Substance abuse is a major health problem and leads to such profoundly disturbing consequences as serious impairment, chronic addiction, criminal behavior, vehicular casualties, spiraling health care costs, AIDS, and business losses, and profoundly affects the learning ability of children within our schools and educational systems. Substance abuse impairment is a disease which affects the whole family and the whole society and requires specialized prevention, intervention, and treatment services that support and strengthen the family unit.
When should a parent begin to consider filing a Marchman Act petition?
A parent should consider filing a Marchman Act petition if they suspect their child may be using or abusing drugs or alcohol. This may be a very difficult decision for a parent. The main concern I hear is that parents do not want to involve their children in the court system, or, “give them a record.” To address these concerns, I tell parents that they need to recognize that drug and/or alcohol abuse is not the type of problem that gets better on its own. Also, it is better for a parent to allow their child to enter a Florida Marchman Act, which is a Civil Court, than wait and allow a hidden substance abuse problem to grow, whereby the child will eventually end up in a Florida Criminal Court looking at jail or prison time. More importantly, the parent needs to recognize that The Florida Marchman Act is a confidential and a civil procedure unlike the criminal court system. Filing a Marchman Act petition has no effect upon a child’s personal record because the case is not criminal in nature. In fact, the record is sealed because of H.I.P.P.A. laws and the fact that you are dealing with medical opinions and recommendations.
The intent of the Florida Marchman Act is treatment, not punishment. I always advise clients who are unsure of whether or not to file a Marchman Act Petition to ask themselves if they want to uncover and address a potential substance abuse problem in a confidential, civil environment, or, allow a potential problem to persist and address the problem after the child has been thrown into the criminal arena for an arrest due to drug use, possession or associated criminal activity. Parents cannot afford to fail to take a proactive approach when it comes to suspected drug and alcohol use. Don’t simply wait, hoping that things will somehow get better.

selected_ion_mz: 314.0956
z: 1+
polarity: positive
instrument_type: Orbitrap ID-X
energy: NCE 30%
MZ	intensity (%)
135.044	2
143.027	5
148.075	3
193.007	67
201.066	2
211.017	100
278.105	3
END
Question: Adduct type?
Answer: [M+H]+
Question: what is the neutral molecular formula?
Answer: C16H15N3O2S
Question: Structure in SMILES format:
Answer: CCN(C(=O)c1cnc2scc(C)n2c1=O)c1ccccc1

What if I only suspect that my child is using drugs or alcohol?
Often, parents are unsure if their child is using or experimenting with drugs and/or alcohol, and are not exactly sure what may be going on with their child. My advice to a parent who suspects their child is using or abusing drugs or alcohol: If a parent suspects substance use or abuse by their child, they need to recognize that The Florida Marchman Act is an extremely effective procedure to determine if there is a drug or alcohol problem in your child’s life.
One way to determine if your child is using drugs or alcohol is to purchase an over-the counter drug test; and, without presenting the test to your child, ask them if they would be willing to take a drug test to put your mind at ease. If the child refuses, you should strongly consider filing The Florida Marchman Act. If the child agrees to take a drug or alcohol test, immediately present the pre-purchased drug test to them at that moment and express to them how happy you are for their cooperation. If the child suddenly backtracks and refuses to take the test at that time, or, the child suddenly is suddenly unable to produce a urine sample - you should consider filing The Florida Marchman Act immediately.